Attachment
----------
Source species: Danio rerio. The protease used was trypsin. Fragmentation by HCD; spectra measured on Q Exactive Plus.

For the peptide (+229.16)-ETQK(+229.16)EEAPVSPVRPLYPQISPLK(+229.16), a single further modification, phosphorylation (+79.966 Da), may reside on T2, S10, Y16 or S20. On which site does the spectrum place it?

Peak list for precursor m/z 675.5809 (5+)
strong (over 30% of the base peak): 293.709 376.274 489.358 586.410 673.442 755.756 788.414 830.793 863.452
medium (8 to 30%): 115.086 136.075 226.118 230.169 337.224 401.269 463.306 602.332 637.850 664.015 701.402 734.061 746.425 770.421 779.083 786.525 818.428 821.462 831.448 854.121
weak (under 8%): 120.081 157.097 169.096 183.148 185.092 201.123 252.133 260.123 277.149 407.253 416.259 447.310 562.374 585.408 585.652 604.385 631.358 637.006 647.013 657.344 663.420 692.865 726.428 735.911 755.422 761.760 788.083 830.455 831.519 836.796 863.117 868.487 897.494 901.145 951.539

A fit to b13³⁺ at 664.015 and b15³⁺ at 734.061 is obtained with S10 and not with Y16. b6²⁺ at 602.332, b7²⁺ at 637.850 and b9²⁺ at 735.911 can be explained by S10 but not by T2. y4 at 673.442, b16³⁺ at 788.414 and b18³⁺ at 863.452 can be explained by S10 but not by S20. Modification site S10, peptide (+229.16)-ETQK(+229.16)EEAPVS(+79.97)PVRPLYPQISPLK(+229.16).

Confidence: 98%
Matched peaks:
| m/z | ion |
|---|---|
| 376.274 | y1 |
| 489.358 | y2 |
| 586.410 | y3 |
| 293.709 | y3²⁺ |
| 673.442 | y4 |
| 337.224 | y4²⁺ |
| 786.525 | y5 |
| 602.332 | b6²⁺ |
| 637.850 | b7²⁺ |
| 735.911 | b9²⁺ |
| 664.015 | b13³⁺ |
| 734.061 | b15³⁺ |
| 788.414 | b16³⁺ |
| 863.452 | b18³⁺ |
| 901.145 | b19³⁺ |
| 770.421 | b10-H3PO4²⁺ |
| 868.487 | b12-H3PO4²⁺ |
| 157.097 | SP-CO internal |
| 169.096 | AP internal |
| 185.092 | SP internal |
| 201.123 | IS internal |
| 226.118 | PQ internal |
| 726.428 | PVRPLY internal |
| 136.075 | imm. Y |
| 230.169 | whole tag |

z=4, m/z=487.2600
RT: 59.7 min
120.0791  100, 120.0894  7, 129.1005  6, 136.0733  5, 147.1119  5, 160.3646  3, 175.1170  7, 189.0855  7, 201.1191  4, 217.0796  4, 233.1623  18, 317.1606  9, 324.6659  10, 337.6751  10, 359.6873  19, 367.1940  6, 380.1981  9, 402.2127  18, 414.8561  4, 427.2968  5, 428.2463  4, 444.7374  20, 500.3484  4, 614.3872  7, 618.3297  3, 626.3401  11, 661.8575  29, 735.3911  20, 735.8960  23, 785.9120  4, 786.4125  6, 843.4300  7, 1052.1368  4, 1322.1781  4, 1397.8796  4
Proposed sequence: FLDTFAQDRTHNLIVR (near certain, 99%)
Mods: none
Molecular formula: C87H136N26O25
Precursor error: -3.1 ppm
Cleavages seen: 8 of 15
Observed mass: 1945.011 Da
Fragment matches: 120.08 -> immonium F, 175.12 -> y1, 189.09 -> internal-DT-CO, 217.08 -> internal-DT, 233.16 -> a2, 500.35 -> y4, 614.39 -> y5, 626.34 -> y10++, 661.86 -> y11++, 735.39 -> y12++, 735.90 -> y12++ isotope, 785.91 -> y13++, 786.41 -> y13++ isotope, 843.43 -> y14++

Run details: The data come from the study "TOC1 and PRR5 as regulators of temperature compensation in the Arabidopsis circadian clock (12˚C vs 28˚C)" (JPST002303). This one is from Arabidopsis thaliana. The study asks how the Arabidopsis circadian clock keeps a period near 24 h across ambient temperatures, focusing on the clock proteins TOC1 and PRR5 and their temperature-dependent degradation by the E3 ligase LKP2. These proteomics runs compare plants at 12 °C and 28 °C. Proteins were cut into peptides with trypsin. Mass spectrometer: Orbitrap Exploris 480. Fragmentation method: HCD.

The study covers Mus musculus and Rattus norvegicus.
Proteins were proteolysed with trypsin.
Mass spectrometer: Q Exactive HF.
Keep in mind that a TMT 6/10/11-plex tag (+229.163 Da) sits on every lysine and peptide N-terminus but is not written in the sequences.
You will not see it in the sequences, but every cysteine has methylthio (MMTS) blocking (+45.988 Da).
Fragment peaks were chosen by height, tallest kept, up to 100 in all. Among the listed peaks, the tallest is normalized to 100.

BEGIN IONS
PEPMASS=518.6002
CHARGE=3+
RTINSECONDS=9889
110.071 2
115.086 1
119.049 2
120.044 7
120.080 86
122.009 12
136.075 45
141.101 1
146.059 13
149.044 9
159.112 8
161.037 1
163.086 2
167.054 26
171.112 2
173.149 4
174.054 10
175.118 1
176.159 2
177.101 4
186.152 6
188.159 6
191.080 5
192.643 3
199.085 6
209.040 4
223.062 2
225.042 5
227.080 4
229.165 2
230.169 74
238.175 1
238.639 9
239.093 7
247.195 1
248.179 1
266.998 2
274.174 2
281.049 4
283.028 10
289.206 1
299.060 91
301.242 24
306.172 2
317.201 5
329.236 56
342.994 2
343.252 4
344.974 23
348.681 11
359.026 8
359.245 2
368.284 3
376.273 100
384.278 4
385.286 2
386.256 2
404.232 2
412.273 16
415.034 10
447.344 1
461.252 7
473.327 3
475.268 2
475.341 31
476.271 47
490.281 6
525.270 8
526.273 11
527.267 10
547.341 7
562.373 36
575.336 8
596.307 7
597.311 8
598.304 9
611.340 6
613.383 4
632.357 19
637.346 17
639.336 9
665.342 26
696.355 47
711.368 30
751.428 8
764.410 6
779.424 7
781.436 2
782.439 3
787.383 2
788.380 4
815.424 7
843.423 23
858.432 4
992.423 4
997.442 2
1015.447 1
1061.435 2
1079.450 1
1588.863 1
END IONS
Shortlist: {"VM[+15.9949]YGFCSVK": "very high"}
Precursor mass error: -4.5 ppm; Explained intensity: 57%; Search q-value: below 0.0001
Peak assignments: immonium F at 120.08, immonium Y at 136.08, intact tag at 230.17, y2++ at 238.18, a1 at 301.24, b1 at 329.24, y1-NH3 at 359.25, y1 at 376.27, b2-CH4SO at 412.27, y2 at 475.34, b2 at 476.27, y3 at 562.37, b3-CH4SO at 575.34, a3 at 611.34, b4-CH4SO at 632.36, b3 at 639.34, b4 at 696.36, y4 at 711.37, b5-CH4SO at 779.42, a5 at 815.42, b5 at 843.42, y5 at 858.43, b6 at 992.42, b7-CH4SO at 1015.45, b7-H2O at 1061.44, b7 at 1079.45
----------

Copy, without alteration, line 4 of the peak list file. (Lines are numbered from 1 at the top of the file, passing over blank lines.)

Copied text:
strong (over 30% of the base peak): 293.709 376.274 489.358 586.410 673.442 755.756 788.414 830.793 863.452